Friday, August 26, 2011
Chuckled at myself this morning as I hit the “Save” button on my sequel, The Next Step. It will follow my current novel being shopped around, Best Laid Plans. How cheeky of me to assume that 1) the first novel will find a publisher, and that 2) when it does, surely they’ll want the second installation. Maybe it’s just my Virgo-osity at work—I’m compulsively early, and not easily discouraged.
You’ll be the first to know when Best Laid Plans gets published—even if I have to do it myself. Here’s the synopsis:
Set in current-day San Francisco, Shalese is a thirty-ish, earnest, blue-collar social worker bent on establishing a recovery halfway house for female ex-felons. While writing her grant proposal, she meets and interviews Jenny, just released from prison. Shalese quickly realizes she’s interested in a lot more than Jenny’s story.
Jenny is a trust-fund baby from Ohio, who got herself in a peck of trouble when she accidentally murdered a neo-Nazi with the heel of her shoe. She turns to Shalese for help getting her life back on track, and finds her life on a track she hadn’t even imagined.
Florence, a wealthy octogenarian with a nefarious past and dirty motives, befriends them, the way a spider befriends a fly caught in its web, and offers to fund the halfway house.
The three work together to make The First Step recovery house a reality.
Things begin to unravel for the women in The First Step when Mab, a three-hundred pound lesbian bartender by night, PI by day, and Shalese’s ex-lover, looks into Florence’s past.
Murder, arson, betrayal, buried treasure, and secrets spice up the plot, along with the colorful cast of residents of The First Step. A cliff-hanger ending not only leaves the reader wondering about the role of fate in life, but leaves room for a sequel, working title, The Next Step.
See how I just sort of slipped that sequel thing in there? Stay tuned.
Wednesday, August 17, 2011
My last Post spoke of a culinary feast. This one speaks of a visual feast.
My stodgy old dinosaur-self, (who thinks that perhaps computers are just a fad that will surely pass soon—hopefully soon enough that I won’t have to learn all the bells and whistles on my already-outdated Dell), occasionally collides with my present-day in the real world self who is in awe at having the universe at the tip of my fingers through cyberspace.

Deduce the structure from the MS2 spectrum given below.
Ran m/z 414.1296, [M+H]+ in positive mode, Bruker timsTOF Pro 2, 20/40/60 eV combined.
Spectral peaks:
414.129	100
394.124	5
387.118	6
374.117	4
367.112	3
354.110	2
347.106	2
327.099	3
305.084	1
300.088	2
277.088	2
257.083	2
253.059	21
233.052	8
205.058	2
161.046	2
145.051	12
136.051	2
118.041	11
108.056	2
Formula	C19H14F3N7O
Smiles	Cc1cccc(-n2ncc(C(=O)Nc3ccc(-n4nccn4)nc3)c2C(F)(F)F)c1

The above photographs came to me via a friend who downloaded them from the Internet. I don’t know how to find the artist(s) to thank them and credit their work. I do know that the images moved me, and isn’t that, after all, the purpose of art? There’s something timeless about the castle reflected in the palm of the hand, the lightning in the desert, and the sheep trudging up the mountain trail. Anyone from any culture could find meaning in those images. They’re familiar and at the same time strange and intriguing, powerful and stimulating—the stuff from which dreams are made and inspiration is taken.
This is a creative universe, and these photos are proof. I would never have seen them had it not been for an e-mail, and it is my pleasure to share them with you. Even my dinosaur-self can’t argue with that.
Saturday, August 6, 2011
I remember watching a TV show in childhood where a little redheaded boy and a girl with short blond pigtails lived in a mansion with their uncle and spent most of their time with their English butler. I always thought it would be cool to have an English butler, but back in Iowa, we didn’t have such things.